In the United States, the image has come to reflect the humiliating end to a prolonged and unpopular foreign conflict. The prospect of overseeing a similar fate in Kabul weighed on Biden as he debated how and when to finally remove the remaining 2,500 US troops in Afghanistan, a person who spoke to him said.
On Wednesday, Biden will formally announce his decision to withdraw all American troops before September 11, the 20th anniversary of the terrorist attacks on the World Trade Center and the Pentagon that led the US into its longest war.
In a sign he views his remarks as a historic bookend to the prolonged conflict, he will deliver them from precisely the same spot in the White House Treaty Room that President George W. Bush announced the start of the war on October 7, 2001. Afterward he’ll visit the section of Arlington National Cemetery where many of America’s war dead from Afghanistan are buried.
The deadline Biden has set is absolute, with no potential for extension based on worsening conditions on the ground. Officials said after two decades of war, it was clear to the President that throwing more time and money at Afghanistan’s problems wasn’t going to work.
“This is not conditions-based,” the official said. “The President has judged that a conditions-based approach, which has been the approach of the past two decades, is a recipe for staying in Afghanistan forever.”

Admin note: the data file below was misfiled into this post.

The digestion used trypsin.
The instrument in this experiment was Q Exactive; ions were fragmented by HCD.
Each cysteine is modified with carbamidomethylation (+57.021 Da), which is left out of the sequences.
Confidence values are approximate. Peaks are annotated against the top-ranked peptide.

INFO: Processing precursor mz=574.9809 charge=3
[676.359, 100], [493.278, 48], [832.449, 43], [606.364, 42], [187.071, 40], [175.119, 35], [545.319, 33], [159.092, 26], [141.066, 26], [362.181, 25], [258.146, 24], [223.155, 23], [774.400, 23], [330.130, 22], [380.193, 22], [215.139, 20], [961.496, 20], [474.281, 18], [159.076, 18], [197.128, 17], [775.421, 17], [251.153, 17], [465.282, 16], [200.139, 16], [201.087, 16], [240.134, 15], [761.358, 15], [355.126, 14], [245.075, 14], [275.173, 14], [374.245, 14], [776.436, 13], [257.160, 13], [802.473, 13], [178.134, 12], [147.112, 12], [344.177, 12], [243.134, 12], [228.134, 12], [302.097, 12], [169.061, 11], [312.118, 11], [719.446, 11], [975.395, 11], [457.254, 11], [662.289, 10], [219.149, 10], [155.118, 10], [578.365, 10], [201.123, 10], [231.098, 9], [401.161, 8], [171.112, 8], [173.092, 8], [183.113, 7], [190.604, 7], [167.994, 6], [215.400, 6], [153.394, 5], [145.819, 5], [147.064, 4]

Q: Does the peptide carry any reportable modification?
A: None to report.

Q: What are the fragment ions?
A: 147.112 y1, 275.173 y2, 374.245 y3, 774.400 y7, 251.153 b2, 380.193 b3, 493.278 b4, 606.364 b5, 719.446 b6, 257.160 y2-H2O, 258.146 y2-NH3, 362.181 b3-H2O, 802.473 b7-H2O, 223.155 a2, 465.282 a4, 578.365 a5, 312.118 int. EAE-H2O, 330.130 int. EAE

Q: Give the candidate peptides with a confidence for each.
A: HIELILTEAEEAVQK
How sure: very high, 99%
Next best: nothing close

Some US troops will remain to protect Americans diplomats, though officials declined to provide a precise number.
Biden has spent months weighing his decision, and determined a war in Afghanistan that killed some 2,300 troops and cost more than $2 trillion no longer fit within the pressing foreign policy concerns of 2021. His foreign policy priorities now lie in Asia, where he hopes to compete with China, and in Russia, whose President he spoke with Tuesday and proposed an upcoming summit.
That was true of Biden’s two most recent predecessors as well, who both attempted withdrawals from Afghanistan only to be drawn back in by devolving security and attempts to prop up the government. Biden has made a different calculation that the US and the world must simply move on.